Nanaimo’s Vital Signs Checks Local Quality of Life

I attended an event at Island Savings Credit Union that really got my attention. It was the release of Nanaimo’s first ever “Vital Signs” report. Vital Signs is an annual community check-up conducted by community foundations across Canada. It provides a comprehensive, reader-friendly look at how our communities are faring in key quality-of-life areas.

Nanaimo Foundation is one of only 28 such organizations in Canada, out of 190 that exist, to participate in Vital Signs. The Nanaimo Foundation recently announced their new partnership with the United Way Central and Northern Vancouver Island (UWCNVI) and the City of Nanaimo in producing this report. Sponsored by Island Savings and supported by Vancouver Island University, this community check-up will identify Nanaimo’s strengths and highlight areas in need of attention.

“This project—tested by community foundations across the country—is an important tool that allows us to engage with the community in order to increase our understanding of Nanaimoʼs issues and trends and what our key priorities should be going forward,” said Tim Mawdsley, Director of Vital Signs with the Nanaimo Foundation.

Information in the report was gathered from a variety of sources, including surveys, roundtables, and census data. The results were compiled and are now presented in a reader-friendly, easy-to-use format to help increase understanding of how the community is doing and where it is heading. It tracks economic and environmental trends, health, arts & culture, socio-economic gaps, learning, safety, transportation, housing, multiculturalism, and a number of other factors that all contribute to quality of life issues. It also ranks Nanaimo in all these areas.

Signy Madden, Executive Director of UWCNVI, said “Partnering on Vital Signs is such a win/win for our donors and the community as a whole. United Way already tracks issues and invests in 33 effective programs in the Central Island this year, but we have wanted to combine our findings with others producing local data. Better data means more informed ways to tackle pressing social issues and to help galvanize community investment.”

The Vital Signs publication is part of a national initiative that was launched in 2006 by the Community Foundations of Canada. This is the first time the Vital Signs research was conducted in Nanaimo, and the report plays a key role in the Nanaimo Foundationʼs strategic plan to increase its community development contributions.

Vital Signs information is available through www.nanaimofoundation.com.

Kim Smythe, President and CEO

Posted October 14, 2014

LNG for Vancouver Island

LNG -or Liquified Natural Gas – offers economic opportunities for businesses on Vancouver Island and throughout British Columbia. Most of the attention on this so-called panacea for our economic future has been focused on northern BC and the ports that will bid adieu to tankers full of it bound for demanding customers in Asia.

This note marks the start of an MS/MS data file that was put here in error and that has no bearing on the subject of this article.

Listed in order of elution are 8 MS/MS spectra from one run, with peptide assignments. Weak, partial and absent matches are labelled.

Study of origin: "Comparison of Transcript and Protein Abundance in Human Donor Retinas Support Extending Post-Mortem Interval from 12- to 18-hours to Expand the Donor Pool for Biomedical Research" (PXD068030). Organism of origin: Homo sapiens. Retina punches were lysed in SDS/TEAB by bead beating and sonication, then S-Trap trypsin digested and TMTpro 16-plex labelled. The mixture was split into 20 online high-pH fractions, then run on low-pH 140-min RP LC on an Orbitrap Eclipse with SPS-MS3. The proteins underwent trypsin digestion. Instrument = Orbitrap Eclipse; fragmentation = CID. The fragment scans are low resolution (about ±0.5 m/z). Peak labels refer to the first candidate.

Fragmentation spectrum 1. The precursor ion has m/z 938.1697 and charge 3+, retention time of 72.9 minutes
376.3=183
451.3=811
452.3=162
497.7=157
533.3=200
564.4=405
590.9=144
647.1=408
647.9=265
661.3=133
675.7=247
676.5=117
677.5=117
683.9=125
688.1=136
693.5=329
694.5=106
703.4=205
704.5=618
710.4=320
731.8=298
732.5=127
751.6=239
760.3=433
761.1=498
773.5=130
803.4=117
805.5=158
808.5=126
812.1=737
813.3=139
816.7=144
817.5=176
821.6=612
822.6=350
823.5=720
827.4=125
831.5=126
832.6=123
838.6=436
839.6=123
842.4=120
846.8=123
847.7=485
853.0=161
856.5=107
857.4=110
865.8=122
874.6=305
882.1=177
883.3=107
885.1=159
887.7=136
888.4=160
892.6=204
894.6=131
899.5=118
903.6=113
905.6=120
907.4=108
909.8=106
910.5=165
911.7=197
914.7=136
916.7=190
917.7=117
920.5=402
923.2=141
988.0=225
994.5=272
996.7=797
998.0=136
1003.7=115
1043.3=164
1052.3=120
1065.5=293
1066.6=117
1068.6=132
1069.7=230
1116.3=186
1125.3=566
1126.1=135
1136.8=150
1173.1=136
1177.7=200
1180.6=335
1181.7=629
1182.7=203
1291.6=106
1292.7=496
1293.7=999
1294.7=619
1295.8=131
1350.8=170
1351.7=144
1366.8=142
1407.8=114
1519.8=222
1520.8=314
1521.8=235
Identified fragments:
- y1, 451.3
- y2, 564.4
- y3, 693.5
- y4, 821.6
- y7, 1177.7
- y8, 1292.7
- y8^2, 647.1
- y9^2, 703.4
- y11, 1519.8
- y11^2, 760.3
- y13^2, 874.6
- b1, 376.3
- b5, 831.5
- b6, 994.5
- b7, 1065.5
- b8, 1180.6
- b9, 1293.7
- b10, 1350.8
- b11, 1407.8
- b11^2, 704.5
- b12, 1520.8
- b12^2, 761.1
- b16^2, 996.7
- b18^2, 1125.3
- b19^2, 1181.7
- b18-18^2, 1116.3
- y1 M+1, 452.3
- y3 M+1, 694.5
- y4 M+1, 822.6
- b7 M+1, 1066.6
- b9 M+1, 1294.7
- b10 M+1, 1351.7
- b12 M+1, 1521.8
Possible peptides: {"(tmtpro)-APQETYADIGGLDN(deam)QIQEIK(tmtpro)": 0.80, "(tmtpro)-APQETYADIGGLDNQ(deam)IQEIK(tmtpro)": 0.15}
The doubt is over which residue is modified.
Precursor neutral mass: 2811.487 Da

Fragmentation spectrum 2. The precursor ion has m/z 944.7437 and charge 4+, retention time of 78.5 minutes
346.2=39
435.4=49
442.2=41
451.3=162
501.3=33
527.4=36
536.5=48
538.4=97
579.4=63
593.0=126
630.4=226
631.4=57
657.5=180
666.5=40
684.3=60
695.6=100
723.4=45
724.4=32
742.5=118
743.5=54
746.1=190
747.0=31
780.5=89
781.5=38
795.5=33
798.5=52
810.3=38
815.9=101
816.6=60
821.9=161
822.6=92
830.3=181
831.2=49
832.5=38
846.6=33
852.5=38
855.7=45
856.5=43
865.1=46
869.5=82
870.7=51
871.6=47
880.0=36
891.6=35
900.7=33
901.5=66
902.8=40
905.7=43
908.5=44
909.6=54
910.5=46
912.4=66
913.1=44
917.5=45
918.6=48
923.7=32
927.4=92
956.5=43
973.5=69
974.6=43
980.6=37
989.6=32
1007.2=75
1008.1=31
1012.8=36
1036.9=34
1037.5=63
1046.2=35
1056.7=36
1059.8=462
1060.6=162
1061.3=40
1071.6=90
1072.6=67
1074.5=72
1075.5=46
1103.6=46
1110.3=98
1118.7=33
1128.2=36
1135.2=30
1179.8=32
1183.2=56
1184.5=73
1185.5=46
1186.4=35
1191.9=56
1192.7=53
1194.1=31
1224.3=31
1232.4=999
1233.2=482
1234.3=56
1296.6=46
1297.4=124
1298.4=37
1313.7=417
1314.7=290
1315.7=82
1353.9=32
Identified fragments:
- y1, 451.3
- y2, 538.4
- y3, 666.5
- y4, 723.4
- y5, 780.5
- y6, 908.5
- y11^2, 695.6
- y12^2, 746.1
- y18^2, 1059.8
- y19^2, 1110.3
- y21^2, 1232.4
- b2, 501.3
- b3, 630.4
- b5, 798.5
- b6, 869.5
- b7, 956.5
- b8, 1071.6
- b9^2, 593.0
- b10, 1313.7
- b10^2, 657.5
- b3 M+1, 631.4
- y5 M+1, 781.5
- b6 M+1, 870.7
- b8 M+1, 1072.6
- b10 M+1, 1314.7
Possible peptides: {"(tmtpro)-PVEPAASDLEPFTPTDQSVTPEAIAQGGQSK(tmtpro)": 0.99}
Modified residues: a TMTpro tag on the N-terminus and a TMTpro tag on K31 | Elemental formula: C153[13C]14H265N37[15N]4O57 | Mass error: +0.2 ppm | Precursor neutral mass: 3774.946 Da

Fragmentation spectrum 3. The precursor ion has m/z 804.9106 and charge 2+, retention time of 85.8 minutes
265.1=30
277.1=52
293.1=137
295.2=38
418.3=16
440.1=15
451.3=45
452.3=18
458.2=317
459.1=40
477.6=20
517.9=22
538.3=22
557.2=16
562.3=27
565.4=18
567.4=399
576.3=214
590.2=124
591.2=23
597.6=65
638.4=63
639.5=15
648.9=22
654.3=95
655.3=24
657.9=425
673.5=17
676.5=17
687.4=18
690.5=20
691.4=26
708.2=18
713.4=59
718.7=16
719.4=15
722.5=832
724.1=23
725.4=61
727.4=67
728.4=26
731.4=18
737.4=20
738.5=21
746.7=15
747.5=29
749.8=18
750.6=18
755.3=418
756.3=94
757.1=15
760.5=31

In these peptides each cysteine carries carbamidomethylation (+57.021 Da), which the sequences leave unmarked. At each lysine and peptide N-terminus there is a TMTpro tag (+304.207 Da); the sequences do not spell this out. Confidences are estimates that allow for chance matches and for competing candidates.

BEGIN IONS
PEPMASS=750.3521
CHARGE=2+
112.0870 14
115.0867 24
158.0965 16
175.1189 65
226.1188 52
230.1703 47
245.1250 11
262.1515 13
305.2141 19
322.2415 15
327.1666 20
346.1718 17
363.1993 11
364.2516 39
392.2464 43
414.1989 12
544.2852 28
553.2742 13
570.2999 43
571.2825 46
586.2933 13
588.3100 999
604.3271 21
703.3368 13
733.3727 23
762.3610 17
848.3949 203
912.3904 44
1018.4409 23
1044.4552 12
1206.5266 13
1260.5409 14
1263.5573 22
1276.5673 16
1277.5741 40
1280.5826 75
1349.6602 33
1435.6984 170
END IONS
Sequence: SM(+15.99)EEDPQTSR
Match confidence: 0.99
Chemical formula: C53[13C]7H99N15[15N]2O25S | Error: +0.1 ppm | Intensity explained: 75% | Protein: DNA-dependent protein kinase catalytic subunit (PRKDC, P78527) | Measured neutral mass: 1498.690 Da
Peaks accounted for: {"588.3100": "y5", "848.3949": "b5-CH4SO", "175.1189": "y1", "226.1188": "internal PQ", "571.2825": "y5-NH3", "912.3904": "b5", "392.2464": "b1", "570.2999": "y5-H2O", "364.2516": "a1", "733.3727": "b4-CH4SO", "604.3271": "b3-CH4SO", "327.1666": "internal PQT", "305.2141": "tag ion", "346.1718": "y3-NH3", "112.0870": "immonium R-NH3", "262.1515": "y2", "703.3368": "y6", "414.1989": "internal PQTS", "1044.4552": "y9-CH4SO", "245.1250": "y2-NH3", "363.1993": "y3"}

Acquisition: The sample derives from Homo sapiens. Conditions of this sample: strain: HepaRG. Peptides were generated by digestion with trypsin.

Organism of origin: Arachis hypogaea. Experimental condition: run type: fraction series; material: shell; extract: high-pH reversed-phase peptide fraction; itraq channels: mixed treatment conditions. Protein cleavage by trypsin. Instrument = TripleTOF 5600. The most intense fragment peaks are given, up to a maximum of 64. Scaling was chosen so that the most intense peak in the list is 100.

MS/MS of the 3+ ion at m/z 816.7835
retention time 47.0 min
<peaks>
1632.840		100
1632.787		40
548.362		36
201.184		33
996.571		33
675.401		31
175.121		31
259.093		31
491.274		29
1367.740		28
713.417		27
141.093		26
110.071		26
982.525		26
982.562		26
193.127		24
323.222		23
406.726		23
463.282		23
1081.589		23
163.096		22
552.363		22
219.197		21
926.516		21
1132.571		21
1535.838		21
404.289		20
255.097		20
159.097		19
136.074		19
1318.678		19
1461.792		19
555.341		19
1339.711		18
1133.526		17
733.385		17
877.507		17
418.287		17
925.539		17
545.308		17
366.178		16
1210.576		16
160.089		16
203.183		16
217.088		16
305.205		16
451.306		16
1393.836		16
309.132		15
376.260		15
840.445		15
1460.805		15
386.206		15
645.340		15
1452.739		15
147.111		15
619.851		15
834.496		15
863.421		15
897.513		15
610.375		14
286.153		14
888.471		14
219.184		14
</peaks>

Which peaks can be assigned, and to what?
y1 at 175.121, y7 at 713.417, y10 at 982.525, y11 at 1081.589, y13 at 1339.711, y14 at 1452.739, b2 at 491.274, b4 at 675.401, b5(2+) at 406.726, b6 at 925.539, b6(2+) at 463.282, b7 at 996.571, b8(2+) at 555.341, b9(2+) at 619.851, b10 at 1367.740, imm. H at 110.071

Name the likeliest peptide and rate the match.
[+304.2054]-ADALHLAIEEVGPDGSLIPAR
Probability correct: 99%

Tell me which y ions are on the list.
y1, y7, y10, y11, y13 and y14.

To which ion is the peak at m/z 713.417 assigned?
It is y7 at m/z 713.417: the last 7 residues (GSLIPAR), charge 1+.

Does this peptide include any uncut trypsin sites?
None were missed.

It is anticipated that LNG will create up to $1 trillion in economic activity and as many as 100,000 jobs in British Columbia over the next 30 years. The province is working to ensure the whole business community can participate in the opportunities LNG offers. The BC Jobs Plan includes significant investments and prosperity promises through LNG exports.

Many in our neck of the woods feel like we’re on the sidelines here. While it will be good for general revenue in the tax coffers, and it is likely to offer employment to everyone willing to leave the Island for points north, is there anything else that might slide off the side of the plate for us in Nanaimo?

Turns out the answer is yes. Two big ideas are being floated. Nanaimo has one of the finest deep sea ports on Canada’s west coast. And it has some very accessible flat land beside it. Both of these items are missing up and down the coastline. So it makes sense that all of the massive parts of the refineries that need to come from afar can be offloaded in Nanaimo for assembly by skilled trades people and then barged right to their industrial home sites near Kitimat and Prince Rupert. Voila – LNG refinery mecanno style.

Item #2: There are not enough homes, nor enough infrastructure, to house the people it will take to build the refineries in these resource towns. Building off-site ‘home bases’ for the thousands working on these projects creates opportunities again for Nanaimo. We already handle a significant number of Island residents taking charters and regularly scheduled flights to resource centres. We have the land, the infrastructure and the skills to build neighbourhoods to house them and grow a great city with excellent quality of life attributes for these newcomers.

The Chamber of Commerce is working with its partners as part of ‘Team Nanaimo’ to help make the business case for Nanaimo to share in the future of LNG. Stay tuned, we’ll be talking to the community as we move along and make progress for the entire community.

Posted October 14, 2014